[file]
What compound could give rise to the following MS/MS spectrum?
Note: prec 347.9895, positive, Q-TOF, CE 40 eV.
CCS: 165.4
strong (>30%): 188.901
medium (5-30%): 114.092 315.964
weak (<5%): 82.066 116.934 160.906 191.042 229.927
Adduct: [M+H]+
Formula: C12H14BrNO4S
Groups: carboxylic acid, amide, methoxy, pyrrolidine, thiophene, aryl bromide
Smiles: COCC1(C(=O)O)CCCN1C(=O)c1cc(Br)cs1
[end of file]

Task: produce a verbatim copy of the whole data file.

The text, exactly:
What compound could give rise to the following MS/MS spectrum?
Note: prec 347.9895, positive, Q-TOF, CE 40 eV.
CCS: 165.4
strong (>30%): 188.901
medium (5-30%): 114.092 315.964
weak (<5%): 82.066 116.934 160.906 191.042 229.927
Adduct: [M+H]+
Formula: C12H14BrNO4S
Groups: carboxylic acid, amide, methoxy, pyrrolidine, thiophene, aryl bromide
Smiles: COCC1(C(=O)O)CCCN1C(=O)c1cc(Br)cs1